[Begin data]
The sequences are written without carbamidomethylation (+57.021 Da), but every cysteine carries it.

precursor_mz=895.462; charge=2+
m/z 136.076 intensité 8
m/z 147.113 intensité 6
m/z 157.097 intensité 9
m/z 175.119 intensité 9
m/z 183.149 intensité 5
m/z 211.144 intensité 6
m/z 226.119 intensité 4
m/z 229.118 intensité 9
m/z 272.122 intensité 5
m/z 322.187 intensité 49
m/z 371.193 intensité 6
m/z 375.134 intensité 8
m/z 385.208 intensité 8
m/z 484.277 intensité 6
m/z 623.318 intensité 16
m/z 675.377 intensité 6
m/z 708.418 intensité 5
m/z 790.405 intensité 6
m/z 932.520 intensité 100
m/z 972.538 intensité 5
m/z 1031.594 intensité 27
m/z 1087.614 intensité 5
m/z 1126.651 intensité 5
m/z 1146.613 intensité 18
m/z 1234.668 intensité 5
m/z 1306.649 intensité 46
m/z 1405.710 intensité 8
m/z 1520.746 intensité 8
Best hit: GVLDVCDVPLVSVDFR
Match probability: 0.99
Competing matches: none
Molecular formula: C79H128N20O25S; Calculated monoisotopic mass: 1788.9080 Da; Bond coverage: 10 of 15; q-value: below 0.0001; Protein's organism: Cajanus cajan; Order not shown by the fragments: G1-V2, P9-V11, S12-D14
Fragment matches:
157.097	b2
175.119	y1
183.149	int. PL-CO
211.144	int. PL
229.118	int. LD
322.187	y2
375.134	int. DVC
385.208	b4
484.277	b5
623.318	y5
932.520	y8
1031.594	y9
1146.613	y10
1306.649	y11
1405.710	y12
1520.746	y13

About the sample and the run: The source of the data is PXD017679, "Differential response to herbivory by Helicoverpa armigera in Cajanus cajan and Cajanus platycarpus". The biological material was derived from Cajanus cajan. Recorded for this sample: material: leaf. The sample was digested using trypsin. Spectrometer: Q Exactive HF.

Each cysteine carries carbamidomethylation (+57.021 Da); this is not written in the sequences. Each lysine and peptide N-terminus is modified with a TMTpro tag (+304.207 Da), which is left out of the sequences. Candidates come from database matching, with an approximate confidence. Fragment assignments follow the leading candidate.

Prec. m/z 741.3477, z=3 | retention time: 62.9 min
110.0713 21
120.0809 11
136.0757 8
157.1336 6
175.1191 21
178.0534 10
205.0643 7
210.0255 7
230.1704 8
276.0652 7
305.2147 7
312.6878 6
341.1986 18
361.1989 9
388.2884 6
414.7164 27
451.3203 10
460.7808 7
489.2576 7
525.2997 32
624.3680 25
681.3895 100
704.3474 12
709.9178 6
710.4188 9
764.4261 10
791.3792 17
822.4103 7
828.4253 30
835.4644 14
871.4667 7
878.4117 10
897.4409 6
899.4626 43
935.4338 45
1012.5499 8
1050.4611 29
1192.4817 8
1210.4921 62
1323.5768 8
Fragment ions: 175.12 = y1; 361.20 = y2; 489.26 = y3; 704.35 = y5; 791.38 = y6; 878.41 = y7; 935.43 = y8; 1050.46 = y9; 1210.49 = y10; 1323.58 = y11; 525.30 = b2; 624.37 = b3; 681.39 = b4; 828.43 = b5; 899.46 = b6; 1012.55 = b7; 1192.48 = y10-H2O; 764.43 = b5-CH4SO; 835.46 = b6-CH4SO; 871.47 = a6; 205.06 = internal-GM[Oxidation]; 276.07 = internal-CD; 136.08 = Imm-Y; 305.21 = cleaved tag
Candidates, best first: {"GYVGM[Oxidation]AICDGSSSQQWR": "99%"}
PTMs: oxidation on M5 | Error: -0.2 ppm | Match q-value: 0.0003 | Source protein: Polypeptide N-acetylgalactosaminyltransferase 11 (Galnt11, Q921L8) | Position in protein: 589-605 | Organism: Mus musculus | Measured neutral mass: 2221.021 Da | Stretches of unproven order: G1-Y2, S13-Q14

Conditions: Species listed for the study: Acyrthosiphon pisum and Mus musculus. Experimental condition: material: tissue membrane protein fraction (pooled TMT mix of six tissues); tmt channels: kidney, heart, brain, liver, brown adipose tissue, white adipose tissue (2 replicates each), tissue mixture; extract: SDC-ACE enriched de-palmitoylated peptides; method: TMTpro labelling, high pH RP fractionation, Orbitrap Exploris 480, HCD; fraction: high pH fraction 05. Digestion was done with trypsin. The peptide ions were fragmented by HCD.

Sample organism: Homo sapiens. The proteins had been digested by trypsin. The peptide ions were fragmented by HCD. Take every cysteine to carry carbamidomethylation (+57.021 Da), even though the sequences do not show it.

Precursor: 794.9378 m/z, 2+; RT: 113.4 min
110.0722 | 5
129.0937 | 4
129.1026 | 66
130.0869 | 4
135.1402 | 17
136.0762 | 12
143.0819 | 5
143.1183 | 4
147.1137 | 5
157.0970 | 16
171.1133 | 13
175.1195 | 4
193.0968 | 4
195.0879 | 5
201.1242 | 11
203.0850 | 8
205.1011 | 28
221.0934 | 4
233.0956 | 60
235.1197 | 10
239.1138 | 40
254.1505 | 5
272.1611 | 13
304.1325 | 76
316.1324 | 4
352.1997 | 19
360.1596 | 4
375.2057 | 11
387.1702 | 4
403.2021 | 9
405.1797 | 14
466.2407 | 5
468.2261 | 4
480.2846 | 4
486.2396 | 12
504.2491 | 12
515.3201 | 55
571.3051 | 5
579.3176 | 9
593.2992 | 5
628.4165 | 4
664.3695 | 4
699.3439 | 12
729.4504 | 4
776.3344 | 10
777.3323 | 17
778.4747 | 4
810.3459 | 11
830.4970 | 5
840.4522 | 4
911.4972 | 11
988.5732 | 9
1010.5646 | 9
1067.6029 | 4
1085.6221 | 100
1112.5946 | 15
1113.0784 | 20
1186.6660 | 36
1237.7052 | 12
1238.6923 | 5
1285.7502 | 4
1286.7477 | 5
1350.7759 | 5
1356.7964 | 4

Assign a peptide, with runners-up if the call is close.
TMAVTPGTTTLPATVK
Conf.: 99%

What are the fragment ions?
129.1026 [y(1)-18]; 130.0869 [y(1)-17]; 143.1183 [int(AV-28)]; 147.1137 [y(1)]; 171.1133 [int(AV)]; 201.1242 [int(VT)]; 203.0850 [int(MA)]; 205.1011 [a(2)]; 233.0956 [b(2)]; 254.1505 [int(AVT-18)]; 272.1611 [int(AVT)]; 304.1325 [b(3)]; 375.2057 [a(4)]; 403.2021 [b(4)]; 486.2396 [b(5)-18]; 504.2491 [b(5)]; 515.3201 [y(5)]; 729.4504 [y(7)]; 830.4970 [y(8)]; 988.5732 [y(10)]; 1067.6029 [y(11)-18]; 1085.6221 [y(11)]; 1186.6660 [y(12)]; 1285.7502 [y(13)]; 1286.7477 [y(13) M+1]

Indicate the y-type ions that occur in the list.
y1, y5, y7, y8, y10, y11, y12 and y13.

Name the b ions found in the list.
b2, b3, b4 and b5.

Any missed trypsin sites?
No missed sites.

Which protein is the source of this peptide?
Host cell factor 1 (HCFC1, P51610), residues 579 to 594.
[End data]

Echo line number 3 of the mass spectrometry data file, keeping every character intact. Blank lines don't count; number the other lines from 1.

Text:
m/z 136.076 intensité 8